Also, under ASC 842 and consistent with the treatment required of lessees, lessors are required to allocate consideration in a contract into separate lease and non-lease components. Using the guidance on variable consideration under ASC 606 Revenue Recognition, this would relate to the transfer of one or more goods or services that are not leases or an outcome from transferring one or more goods or services that are not leases. An example of a non-lease component would be payment by the lessee to the lessor for common area maintenance, utilities or cleaning services. There is a practical expedient that a lessor can elect and that is, by class of underlying asset, not to separate non-lease components from the associated lease component and instead, to account for those components as a single component if the non-lease components would otherwise be accounted for under the new revenue guidance under ASC 606 and both the following are true:
1) The timing an pattern of transfer of the non-lease components and lease components are the same, and;
2) The lease component, if accounted for separately, would be accounted for as an operating lease.
If the non-lease component or components associated with the lease components are the predominant component of the combined components, then the entity is required to account for the combined component in accordance with ASC 606, Revenue Recognition. Otherwise, the entity must account for the combined component as an operating lease in accordance with ASC 842.
There can be complex transactions involving sales and leaseback arrangements and the accounting for deferred taxes which are beyond the scope of this newsletter. This newsletter is intended to provide a very high level summary of the more pertinent areas of the new standard.
In the financial statements in which an entity first applies the standard, the entity will apply the standard to all leases that exist at the beginning of the earliest comparative period presented. An entity shall adjust the equity at the beginning of the earliest comparative period presented and other comparative amounts disclosed for each prior period presented.
A lessee may elect not to apply the standards to short-term leases, i.e. leases with a term less than twelve months.
Practical expedients were provided in the initial ASC 842 standards. They must be elected as a package and applied consistently to all leases that commenced before the effective date of the standard:
1) An entity need not reassess whether any expired or existing contracts are or contain leases;
2) An entity need not reassess the lease classification (i.e., operating or finance lease) for any expired or expiring leases, and;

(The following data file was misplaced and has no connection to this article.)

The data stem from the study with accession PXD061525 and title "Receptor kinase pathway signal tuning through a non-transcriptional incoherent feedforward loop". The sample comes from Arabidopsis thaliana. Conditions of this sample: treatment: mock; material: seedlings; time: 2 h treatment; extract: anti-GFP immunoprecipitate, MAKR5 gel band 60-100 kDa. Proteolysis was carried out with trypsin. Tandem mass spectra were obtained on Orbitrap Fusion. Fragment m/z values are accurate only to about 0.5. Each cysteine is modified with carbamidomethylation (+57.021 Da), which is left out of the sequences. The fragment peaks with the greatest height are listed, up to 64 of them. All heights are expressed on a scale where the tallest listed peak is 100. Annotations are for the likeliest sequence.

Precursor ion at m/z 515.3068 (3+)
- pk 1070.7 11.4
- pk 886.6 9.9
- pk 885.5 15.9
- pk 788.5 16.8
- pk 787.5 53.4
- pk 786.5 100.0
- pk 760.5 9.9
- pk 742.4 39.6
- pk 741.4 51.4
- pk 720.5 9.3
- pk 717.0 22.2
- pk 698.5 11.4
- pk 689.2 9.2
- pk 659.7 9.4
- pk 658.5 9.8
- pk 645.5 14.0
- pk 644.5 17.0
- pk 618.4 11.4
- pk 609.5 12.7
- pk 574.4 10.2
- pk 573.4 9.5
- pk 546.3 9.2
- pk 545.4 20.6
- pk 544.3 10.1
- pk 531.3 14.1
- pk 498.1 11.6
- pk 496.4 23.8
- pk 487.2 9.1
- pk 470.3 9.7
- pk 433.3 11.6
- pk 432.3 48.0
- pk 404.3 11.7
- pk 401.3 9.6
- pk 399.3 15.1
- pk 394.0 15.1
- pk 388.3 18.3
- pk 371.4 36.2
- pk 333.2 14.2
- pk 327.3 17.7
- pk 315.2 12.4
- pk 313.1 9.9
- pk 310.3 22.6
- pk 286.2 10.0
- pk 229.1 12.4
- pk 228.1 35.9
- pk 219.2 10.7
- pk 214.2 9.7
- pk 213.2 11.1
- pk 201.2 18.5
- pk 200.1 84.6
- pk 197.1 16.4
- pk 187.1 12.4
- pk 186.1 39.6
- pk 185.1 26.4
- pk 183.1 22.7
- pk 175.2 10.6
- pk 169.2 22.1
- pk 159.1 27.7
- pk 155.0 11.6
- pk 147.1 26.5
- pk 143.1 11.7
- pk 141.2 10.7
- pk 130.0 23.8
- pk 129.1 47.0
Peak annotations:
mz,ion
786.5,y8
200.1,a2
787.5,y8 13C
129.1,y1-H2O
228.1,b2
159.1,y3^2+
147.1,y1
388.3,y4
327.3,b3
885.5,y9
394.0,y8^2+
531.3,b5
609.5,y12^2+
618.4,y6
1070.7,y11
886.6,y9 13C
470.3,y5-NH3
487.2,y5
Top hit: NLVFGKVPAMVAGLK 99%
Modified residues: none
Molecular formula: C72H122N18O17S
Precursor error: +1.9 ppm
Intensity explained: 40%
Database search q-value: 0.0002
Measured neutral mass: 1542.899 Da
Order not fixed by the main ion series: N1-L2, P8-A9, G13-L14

3) An entity need not reassess initial direct costs for any existing leases.
Another practical expedient that is available is the entity may elect to use hindsight in determining the lease term (including purchase options) and in assessing impairment of the entity’s right-of-use asset. This practical expedient may be elected separately or in conjunction with practical expedients mentioned in the aforementioned paragraph.
Accounting Standards Update 2018-11 provides entities (both lessees and lessors) with an additional optional transition method upon adoption. An entity may elect, in lieu of restating prior years financial statements for the implementation of ASC 842, to recognize a cumulative effect adjustment to the opening balance of retained earnings in the period of adoption. For an entity providing comparative financial statements, the statements for the periods prior to adoption would continue to reflect the standards under ASC 840, along with the footnote requirements under ASC 840 for such periods.
Public firms will need to disclose the effect on the pronouncement in the footnotes for 2018 financial statements, assuming they do not elect early adoption.
This summary, along with our newsletter of January 2018, is intended to provide an overview of the new pronouncement for lease accounting. This implementation is expected to have a deep impact on most entities and with the implementation date rapidly approaching, it is imperative that firms begin to understand the standard and assess the effect this pronouncement will have on their financial statements. For public firms, they will need to begin to reflect this new standard in their first quarterly financial statements for 2019.
CFO Consulting Partners has an extensive understanding of the new standard, and assist companies in the evaluation and implementation of this standard.
For many companies, the question about whether or not a full time CFO is necessary is often a question that is overlooked and small companies will rush into hiring an expensive CFO rather than outsourcing the work.
Below are multiple articles related to whether a full time CFO is necessary:
-In Patrick Curtis’s article, titled “Hiring or Outsourcing the CFO: What Makes Most Sense for My Business?, he stresses the importance of the decision to hire or outsource the CFO position. The article explains many of the benefits that come with the utilization of an outsourced CFO.
-For many growing companies, the financial resources are not always readily available to take on a CFO, but a small business owner should not worry about this situation. Peter Daisyme explains three alternatives to a full time CFO in his article, titled “Can’t Afford a Full-Time CFO? Here Are 3 Options to Try.”
-If a business owner reaches the conclusion that they do not need a full time CFO, there is still another decision to be made; whether the business should fill the void with an interim CFO or a Part-time CFO. In Paro’s article, titled “When You Need an Interim CFO vs. a Part-time CFO,” he explains the implications of either decision.
By Peyton Wille, CFO Consulting Partners